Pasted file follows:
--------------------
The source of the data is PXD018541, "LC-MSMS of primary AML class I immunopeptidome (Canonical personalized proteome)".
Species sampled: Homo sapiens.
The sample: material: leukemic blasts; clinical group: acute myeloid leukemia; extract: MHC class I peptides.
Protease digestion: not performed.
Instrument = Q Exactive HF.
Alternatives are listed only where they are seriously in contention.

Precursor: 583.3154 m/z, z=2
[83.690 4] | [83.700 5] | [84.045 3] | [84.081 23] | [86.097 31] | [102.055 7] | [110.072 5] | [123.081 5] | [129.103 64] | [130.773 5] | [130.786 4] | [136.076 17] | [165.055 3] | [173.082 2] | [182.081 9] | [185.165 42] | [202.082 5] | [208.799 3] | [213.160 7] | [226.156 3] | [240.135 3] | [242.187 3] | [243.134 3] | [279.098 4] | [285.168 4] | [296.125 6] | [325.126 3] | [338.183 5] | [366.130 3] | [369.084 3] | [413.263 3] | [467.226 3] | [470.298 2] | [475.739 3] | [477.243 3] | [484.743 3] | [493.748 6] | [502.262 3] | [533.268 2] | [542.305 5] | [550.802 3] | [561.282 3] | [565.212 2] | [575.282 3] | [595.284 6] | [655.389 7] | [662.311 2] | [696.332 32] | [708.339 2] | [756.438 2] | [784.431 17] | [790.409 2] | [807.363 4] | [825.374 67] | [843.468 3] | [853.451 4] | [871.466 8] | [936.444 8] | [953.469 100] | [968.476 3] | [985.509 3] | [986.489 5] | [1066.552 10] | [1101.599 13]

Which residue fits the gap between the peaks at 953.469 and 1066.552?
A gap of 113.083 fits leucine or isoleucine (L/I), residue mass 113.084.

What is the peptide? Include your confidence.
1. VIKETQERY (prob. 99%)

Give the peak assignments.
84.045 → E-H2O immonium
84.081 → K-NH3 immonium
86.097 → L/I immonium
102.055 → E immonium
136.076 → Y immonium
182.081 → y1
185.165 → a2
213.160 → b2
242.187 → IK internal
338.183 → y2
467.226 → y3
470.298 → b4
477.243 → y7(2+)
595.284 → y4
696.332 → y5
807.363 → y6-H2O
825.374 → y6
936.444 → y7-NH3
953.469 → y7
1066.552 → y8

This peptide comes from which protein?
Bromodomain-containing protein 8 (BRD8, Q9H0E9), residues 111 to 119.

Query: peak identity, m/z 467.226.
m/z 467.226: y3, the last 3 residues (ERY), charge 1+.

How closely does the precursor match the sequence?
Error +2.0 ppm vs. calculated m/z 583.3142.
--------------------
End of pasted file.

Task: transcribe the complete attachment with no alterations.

The source of the data is PXD018541, "LC-MSMS of primary AML class I immunopeptidome (Canonical personalized proteome)".
Species sampled: Homo sapiens.
The sample: material: leukemic blasts; clinical group: acute myeloid leukemia; extract: MHC class I peptides.
Protease digestion: not performed.
Instrument = Q Exactive HF.
Alternatives are listed only where they are seriously in contention.

Precursor: 583.3154 m/z, z=2
[83.690 4] | [83.700 5] | [84.045 3] | [84.081 23] | [86.097 31] | [102.055 7] | [110.072 5] | [123.081 5] | [129.103 64] | [130.773 5] | [130.786 4] | [136.076 17] | [165.055 3] | [173.082 2] | [182.081 9] | [185.165 42] | [202.082 5] | [208.799 3] | [213.160 7] | [226.156 3] | [240.135 3] | [242.187 3] | [243.134 3] | [279.098 4] | [285.168 4] | [296.125 6] | [325.126 3] | [338.183 5] | [366.130 3] | [369.084 3] | [413.263 3] | [467.226 3] | [470.298 2] | [475.739 3] | [477.243 3] | [484.743 3] | [493.748 6] | [502.262 3] | [533.268 2] | [542.305 5] | [550.802 3] | [561.282 3] | [565.212 2] | [575.282 3] | [595.284 6] | [655.389 7] | [662.311 2] | [696.332 32] | [708.339 2] | [756.438 2] | [784.431 17] | [790.409 2] | [807.363 4] | [825.374 67] | [843.468 3] | [853.451 4] | [871.466 8] | [936.444 8] | [953.469 100] | [968.476 3] | [985.509 3] | [986.489 5] | [1066.552 10] | [1101.599 13]

Which residue fits the gap between the peaks at 953.469 and 1066.552?
A gap of 113.083 fits leucine or isoleucine (L/I), residue mass 113.084.

What is the peptide? Include your confidence.
1. VIKETQERY (prob. 99%)

Give the peak assignments.
84.045 → E-H2O immonium
84.081 → K-NH3 immonium
86.097 → L/I immonium
102.055 → E immonium
136.076 → Y immonium
182.081 → y1
185.165 → a2
213.160 → b2
242.187 → IK internal
338.183 → y2
467.226 → y3
470.298 → b4
477.243 → y7(2+)
595.284 → y4
696.332 → y5
807.363 → y6-H2O
825.374 → y6
936.444 → y7-NH3
953.469 → y7
1066.552 → y8

This peptide comes from which protein?
Bromodomain-containing protein 8 (BRD8, Q9H0E9), residues 111 to 119.

Query: peak identity, m/z 467.226.
m/z 467.226: y3, the last 3 residues (ERY), charge 1+.

How closely does the precursor match the sequence?
Error +2.0 ppm vs. calculated m/z 583.3142.